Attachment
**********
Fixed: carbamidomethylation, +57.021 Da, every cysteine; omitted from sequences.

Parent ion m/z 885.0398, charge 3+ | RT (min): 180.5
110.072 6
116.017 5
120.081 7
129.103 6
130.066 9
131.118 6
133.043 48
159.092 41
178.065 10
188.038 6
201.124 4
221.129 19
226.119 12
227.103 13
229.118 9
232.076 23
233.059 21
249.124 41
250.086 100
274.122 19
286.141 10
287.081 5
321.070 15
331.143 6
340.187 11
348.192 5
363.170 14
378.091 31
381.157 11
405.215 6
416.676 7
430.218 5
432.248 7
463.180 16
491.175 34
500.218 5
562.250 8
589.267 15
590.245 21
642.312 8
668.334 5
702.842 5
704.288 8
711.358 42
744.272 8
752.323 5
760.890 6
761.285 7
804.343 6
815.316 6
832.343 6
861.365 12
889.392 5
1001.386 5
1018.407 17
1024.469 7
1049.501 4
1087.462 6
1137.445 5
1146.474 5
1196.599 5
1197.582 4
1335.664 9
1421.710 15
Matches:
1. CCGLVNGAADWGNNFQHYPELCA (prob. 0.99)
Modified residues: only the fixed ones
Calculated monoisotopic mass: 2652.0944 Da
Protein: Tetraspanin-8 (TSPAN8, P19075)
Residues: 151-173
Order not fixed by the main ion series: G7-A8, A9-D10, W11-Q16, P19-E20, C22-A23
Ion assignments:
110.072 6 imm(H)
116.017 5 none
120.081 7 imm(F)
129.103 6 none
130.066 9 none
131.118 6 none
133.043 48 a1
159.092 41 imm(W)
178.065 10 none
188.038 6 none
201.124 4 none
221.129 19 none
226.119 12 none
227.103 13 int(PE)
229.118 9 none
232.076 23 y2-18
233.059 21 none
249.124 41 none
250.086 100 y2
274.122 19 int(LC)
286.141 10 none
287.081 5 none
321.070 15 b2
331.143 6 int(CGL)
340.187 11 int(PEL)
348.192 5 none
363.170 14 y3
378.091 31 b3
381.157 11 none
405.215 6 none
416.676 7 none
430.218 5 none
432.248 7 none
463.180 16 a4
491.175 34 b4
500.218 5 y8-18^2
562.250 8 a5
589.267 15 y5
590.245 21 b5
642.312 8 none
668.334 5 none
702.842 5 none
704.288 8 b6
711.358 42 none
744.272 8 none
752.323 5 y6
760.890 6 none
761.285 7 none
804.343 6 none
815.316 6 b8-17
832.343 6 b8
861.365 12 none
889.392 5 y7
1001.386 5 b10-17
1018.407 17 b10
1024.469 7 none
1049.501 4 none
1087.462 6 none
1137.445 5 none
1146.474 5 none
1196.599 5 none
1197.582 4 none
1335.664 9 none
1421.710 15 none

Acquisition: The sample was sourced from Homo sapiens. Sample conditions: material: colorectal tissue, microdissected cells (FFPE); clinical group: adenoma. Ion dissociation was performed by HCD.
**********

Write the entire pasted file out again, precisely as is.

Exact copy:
Fixed: carbamidomethylation, +57.021 Da, every cysteine; omitted from sequences.

Parent ion m/z 885.0398, charge 3+ | RT (min): 180.5
110.072 6
116.017 5
120.081 7
129.103 6
130.066 9
131.118 6
133.043 48
159.092 41
178.065 10
188.038 6
201.124 4
221.129 19
226.119 12
227.103 13
229.118 9
232.076 23
233.059 21
249.124 41
250.086 100
274.122 19
286.141 10
287.081 5
321.070 15
331.143 6
340.187 11
348.192 5
363.170 14
378.091 31
381.157 11
405.215 6
416.676 7
430.218 5
432.248 7
463.180 16
491.175 34
500.218 5
562.250 8
589.267 15
590.245 21
642.312 8
668.334 5
702.842 5
704.288 8
711.358 42
744.272 8
752.323 5
760.890 6
761.285 7
804.343 6
815.316 6
832.343 6
861.365 12
889.392 5
1001.386 5
1018.407 17
1024.469 7
1049.501 4
1087.462 6
1137.445 5
1146.474 5
1196.599 5
1197.582 4
1335.664 9
1421.710 15
Matches:
1. CCGLVNGAADWGNNFQHYPELCA (prob. 0.99)
Modified residues: only the fixed ones
Calculated monoisotopic mass: 2652.0944 Da
Protein: Tetraspanin-8 (TSPAN8, P19075)
Residues: 151-173
Order not fixed by the main ion series: G7-A8, A9-D10, W11-Q16, P19-E20, C22-A23
Ion assignments:
110.072 6 imm(H)
116.017 5 none
120.081 7 imm(F)
129.103 6 none
130.066 9 none
131.118 6 none
133.043 48 a1
159.092 41 imm(W)
178.065 10 none
188.038 6 none
201.124 4 none
221.129 19 none
226.119 12 none
227.103 13 int(PE)
229.118 9 none
232.076 23 y2-18
233.059 21 none
249.124 41 none
250.086 100 y2
274.122 19 int(LC)
286.141 10 none
287.081 5 none
321.070 15 b2
331.143 6 int(CGL)
340.187 11 int(PEL)
348.192 5 none
363.170 14 y3
378.091 31 b3
381.157 11 none
405.215 6 none
416.676 7 none
430.218 5 none
432.248 7 none
463.180 16 a4
491.175 34 b4
500.218 5 y8-18^2
562.250 8 a5
589.267 15 y5
590.245 21 b5
642.312 8 none
668.334 5 none
702.842 5 none
704.288 8 b6
711.358 42 none
744.272 8 none
752.323 5 y6
760.890 6 none
761.285 7 none
804.343 6 none
815.316 6 b8-17
832.343 6 b8
861.365 12 none
889.392 5 y7
1001.386 5 b10-17
1018.407 17 b10
1024.469 7 none
1049.501 4 none
1087.462 6 none
1137.445 5 none
1146.474 5 none
1196.599 5 none
1197.582 4 none
1335.664 9 none
1421.710 15 none

Acquisition: The sample was sourced from Homo sapiens. Sample conditions: material: colorectal tissue, microdissected cells (FFPE); clinical group: adenoma. Ion dissociation was performed by HCD.